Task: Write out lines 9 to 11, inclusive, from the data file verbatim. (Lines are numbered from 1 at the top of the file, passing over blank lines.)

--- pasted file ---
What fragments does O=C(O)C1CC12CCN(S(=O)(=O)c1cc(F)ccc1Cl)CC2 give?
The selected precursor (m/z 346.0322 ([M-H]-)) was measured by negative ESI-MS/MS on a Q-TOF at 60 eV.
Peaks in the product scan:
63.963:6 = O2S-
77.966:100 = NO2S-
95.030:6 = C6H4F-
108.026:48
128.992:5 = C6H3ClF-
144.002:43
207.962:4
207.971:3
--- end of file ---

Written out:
144.002:43
207.962:4
207.971:3